by columnist Kacie Rice,
In the past few months I’ve become a bit obsessed with the American Museum of Natural History’s fantastic internet campaign celebrating the recent reopening of the Theodore Roosevelt Memorial. Launched last fall, the museum’s new website includes an interactive timeline, a series of videos about Roosevelt’s life, and, best of all, a Tumblr featuring pictures submitted by people around the world posing with a small cartoon cutout of Roosevelt. The pictures are diverse, interesting, and often funny – the project not only allows for global participation, but also humanizes Roosevelt, an avid naturalist and explorer who would doubtless be thrilled to find himself travelling the world by proxy.
Roosevelt, our 26th President, was also one of the preeminent science advocates of his day, and his dedication to AMNH helped it to become the renowned educational institution it is today. The museum’s cartoon image paints a picture of Roosevelt dressed for adventure, looking a bit like a precursor to Ron Swanson, the beloved man’s man of TV’s Parks and Recreation. This is a sharp contrast to the aloof, unrelatable scientists we normally see in popular media: The Big Bang Theory’s awkward Sheldon, Star Trek’s unemotional Dr. Spock, and the quintessential mad scientist, Dr. Frankenstein.
This human element to the Roosevelt project got me thinking about the ways in which we talk about science in museums: while we discuss abstract scientific concepts, compare taxidermied specimens, or study dinosaur tooth morphology, we rarely talk about the people who have devoted their lives to giving us our scientific knowledge – the scientists! As a result, science is sometimes dehumanized and assumed to be a body of distinct and unchanging knowledge that comes directly from dense textbooks…and the scientists themselves can easily be reduced to a stereotype of a socially awkward geek in a labcoat.
But as any scientist will tell you, this couldn’t be further from the truth! Science is not handed down from on high; it’s done every day by real people with real lives, families, and hobbies. They drink beer with their friends after work, walk their dogs, and watch Netflix on the weekends. They get on the subway and go to work every day and try to figure out the fabric of the world: what are we made of, where did we come from, what happens if I put the blue stuff in the green stuff? They get many things about our universe right, but they also spend a lot of time correcting mistakes and revising theories. Many of them (myself included) do enjoy debating the finer points of the U.S.S. Enterprise’s Heisenberg Compensator, but just as many enjoy hiking, baking, watching sports, reading existentialist literature, and any number of other decidedly unscientific activities. Scientists – they’re just like us!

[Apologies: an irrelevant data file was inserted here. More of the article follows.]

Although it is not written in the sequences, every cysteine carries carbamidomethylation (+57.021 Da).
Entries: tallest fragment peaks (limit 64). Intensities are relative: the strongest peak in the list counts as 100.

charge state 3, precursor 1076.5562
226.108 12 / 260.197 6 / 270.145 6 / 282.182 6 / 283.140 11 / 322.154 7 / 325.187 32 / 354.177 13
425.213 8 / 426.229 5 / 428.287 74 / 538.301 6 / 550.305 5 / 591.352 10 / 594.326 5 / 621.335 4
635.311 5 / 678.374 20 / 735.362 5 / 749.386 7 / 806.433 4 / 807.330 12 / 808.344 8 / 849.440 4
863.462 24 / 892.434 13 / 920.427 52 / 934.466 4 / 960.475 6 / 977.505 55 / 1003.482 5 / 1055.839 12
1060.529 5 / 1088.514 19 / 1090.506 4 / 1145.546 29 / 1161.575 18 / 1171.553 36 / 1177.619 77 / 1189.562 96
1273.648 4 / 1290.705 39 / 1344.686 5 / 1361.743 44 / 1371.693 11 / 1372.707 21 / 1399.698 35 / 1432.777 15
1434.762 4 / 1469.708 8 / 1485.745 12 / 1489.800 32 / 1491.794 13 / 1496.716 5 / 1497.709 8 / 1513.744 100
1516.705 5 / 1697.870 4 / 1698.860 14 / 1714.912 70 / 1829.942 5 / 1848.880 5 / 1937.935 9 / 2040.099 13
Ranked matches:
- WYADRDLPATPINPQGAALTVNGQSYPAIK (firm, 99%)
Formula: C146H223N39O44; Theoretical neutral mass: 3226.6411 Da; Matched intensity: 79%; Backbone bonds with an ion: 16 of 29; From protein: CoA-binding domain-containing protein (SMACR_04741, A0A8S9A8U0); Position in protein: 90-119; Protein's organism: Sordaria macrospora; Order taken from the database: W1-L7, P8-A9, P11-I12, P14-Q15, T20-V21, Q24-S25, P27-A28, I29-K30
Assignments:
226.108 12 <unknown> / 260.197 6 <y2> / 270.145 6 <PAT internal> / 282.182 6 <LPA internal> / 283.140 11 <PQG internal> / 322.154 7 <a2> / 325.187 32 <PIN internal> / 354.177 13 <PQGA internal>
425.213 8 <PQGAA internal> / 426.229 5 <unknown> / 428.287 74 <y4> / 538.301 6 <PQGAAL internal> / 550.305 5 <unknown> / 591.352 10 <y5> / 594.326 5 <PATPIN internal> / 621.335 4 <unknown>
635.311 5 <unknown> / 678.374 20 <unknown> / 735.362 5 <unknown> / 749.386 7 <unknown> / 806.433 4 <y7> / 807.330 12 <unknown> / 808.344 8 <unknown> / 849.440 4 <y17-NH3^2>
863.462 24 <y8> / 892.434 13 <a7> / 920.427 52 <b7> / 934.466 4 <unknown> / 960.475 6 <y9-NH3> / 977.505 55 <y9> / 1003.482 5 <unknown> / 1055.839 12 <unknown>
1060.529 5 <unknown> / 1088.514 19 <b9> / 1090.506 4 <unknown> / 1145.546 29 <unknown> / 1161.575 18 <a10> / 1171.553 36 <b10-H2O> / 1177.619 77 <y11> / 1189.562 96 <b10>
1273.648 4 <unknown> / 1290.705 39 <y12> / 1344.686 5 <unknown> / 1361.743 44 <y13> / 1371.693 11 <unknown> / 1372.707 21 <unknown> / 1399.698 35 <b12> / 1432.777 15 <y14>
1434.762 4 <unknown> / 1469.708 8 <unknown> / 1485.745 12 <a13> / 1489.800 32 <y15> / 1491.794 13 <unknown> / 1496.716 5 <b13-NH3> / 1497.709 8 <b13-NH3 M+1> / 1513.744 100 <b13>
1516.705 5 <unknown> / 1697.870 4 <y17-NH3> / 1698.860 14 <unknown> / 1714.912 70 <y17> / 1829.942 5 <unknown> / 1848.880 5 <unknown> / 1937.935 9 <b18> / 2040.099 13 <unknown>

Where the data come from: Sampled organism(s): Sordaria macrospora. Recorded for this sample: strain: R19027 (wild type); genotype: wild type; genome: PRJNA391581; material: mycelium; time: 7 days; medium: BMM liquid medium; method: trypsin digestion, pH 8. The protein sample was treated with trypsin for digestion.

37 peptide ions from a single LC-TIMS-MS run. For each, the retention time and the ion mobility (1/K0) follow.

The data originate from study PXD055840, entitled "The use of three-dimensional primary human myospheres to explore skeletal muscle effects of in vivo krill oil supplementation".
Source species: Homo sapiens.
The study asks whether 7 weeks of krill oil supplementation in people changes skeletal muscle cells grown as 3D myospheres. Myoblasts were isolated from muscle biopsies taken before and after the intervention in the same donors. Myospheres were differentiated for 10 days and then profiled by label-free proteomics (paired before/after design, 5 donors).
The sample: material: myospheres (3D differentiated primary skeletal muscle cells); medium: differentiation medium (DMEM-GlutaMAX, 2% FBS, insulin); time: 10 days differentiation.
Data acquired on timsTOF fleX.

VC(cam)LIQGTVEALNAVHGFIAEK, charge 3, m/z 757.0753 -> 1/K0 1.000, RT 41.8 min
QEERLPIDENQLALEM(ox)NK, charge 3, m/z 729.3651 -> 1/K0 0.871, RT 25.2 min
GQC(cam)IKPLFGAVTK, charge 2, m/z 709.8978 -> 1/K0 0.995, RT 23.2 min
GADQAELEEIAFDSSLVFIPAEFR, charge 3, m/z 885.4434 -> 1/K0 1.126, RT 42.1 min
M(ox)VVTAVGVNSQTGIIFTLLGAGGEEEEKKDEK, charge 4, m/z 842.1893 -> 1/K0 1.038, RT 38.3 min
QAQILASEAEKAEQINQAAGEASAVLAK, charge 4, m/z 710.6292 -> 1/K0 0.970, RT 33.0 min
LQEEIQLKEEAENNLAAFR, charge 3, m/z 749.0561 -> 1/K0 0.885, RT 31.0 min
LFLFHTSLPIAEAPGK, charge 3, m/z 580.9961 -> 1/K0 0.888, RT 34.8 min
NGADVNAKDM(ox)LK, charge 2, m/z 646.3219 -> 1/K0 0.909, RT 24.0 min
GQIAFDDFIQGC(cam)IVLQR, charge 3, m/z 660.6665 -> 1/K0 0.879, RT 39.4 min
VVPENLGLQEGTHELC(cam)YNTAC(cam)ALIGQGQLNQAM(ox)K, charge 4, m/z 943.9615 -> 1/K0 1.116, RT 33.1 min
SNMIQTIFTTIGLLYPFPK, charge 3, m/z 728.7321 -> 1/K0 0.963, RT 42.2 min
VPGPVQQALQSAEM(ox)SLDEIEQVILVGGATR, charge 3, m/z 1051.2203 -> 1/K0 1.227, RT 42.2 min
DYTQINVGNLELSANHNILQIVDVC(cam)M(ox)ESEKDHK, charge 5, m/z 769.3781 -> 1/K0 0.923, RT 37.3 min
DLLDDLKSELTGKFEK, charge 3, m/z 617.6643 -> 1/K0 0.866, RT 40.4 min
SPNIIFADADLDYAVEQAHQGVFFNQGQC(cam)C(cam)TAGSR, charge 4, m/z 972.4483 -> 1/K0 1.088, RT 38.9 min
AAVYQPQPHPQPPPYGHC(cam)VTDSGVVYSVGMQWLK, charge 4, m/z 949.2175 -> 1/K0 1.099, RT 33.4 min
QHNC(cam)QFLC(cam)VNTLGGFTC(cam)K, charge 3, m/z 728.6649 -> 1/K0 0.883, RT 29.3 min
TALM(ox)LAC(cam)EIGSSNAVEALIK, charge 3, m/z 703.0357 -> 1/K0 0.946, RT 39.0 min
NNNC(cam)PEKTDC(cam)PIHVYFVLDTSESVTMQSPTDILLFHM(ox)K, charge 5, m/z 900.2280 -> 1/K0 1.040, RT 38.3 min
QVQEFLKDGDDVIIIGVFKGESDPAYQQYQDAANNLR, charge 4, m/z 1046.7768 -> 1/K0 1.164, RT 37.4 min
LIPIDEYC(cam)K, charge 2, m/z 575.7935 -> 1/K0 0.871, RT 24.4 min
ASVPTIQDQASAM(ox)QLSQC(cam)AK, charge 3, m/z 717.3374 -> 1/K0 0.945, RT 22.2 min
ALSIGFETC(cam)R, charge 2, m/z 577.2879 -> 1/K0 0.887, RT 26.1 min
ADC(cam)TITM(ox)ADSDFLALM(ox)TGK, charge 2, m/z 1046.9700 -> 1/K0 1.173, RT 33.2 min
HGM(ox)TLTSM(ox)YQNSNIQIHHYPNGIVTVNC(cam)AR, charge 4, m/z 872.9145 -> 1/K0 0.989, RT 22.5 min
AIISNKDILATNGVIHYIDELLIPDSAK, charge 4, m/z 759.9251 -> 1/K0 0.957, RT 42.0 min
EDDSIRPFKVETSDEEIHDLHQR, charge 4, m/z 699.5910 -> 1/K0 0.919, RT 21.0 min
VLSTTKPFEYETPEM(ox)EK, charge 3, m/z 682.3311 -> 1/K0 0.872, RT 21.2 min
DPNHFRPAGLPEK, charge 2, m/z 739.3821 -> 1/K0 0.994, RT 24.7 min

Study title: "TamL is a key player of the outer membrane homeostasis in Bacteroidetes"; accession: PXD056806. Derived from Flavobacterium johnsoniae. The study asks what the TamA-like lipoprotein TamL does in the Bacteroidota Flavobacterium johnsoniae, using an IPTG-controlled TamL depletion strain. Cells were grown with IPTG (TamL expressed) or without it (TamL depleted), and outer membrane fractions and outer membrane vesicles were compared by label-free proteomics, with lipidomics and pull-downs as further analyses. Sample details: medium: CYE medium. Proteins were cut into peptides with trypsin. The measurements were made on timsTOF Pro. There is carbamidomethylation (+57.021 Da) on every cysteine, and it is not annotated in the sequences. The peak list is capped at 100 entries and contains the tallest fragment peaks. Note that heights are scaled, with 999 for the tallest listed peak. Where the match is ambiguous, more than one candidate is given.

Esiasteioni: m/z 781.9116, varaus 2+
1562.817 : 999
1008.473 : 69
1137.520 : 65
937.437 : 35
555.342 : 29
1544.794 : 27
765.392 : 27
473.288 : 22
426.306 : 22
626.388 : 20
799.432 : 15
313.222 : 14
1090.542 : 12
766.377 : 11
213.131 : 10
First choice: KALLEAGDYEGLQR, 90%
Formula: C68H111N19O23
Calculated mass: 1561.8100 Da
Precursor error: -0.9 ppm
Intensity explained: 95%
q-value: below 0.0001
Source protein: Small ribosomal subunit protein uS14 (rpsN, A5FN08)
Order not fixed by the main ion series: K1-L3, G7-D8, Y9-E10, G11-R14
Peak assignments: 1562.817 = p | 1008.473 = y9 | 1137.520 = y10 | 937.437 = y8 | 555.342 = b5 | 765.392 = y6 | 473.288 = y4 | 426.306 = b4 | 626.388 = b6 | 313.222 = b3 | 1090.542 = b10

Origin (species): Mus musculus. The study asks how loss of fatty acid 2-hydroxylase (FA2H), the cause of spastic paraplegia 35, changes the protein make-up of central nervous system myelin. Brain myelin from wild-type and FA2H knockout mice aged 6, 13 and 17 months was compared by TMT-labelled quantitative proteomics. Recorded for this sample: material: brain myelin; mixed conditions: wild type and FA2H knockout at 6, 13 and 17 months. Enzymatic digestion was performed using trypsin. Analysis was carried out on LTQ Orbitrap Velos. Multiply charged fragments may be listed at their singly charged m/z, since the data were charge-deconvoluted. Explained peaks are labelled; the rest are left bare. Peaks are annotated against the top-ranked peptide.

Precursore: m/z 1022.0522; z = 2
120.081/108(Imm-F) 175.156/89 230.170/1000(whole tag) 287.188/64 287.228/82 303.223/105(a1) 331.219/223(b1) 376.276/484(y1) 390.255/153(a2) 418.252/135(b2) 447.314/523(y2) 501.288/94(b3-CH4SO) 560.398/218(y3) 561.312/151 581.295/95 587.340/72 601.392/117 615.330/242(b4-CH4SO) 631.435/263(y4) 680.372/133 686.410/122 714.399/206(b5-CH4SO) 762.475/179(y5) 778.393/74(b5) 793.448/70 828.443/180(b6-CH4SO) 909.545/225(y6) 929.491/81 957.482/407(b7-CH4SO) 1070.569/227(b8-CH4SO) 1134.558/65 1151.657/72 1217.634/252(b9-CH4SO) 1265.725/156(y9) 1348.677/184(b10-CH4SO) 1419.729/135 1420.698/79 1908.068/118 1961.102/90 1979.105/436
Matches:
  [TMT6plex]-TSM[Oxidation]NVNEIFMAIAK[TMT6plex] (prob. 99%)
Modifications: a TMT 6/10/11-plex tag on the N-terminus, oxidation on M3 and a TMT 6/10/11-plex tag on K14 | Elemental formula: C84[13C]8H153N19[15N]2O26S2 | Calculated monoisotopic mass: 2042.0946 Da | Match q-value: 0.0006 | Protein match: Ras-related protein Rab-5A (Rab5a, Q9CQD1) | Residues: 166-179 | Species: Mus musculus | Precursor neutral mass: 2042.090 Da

So how do museums fit into all this? I would propose three main reasons for the informal public science education that museum educators do:
- Increasing awareness of scientific issues in the general public
- Increasing interest in scientific careers in children and teens
- Increasing public support for science initiatives and scientific policy issues
It is these last two points that would most benefit from a discussion of scientists rather than just science in museums. The more we humanize the people who do science, the more we can relate to scientific topics, connect with the people who make science their living, and maybe even see ourselves doing science. Personally, my love of science began with my childhood love of dinosaurs, but I don’t remember knowing much about how scientists learn about dinosaurs or where fossils come from. Imagine if alongside its exhibit on Sue the T. Rex, The Field Museum had an exhibit about Sue Hendrickson, the paleontologist who found her. The thousands of children who come visit Sue could then understand how we find dinosaurs and imagine their future selves digging up dinosaurs for a career!
In essence, this is the power of AMNH’s Roosevelt campaign. Through the Theodore Roosevelt Memorial exhibit, the interactive website, and especially the “Theodore Outdoor” photo contest, the museum has brought an important science advocate to life in a way that makes his work relevant to a new generation. I’d love to see other science museums take the lead in connecting visitors with Charles Darwin, Rosalind Franklin, or Isaac Newton, proving that science is a living, breathing entity done by humans, not a dusty old textbook of facts. It’s a sweet spot to hit between science and history, but interdisciplinary exhibits and programs can often be among the most powerful ones, building bridges to bring visitors closer to both topics. Let’s get out there and make our scientists household names!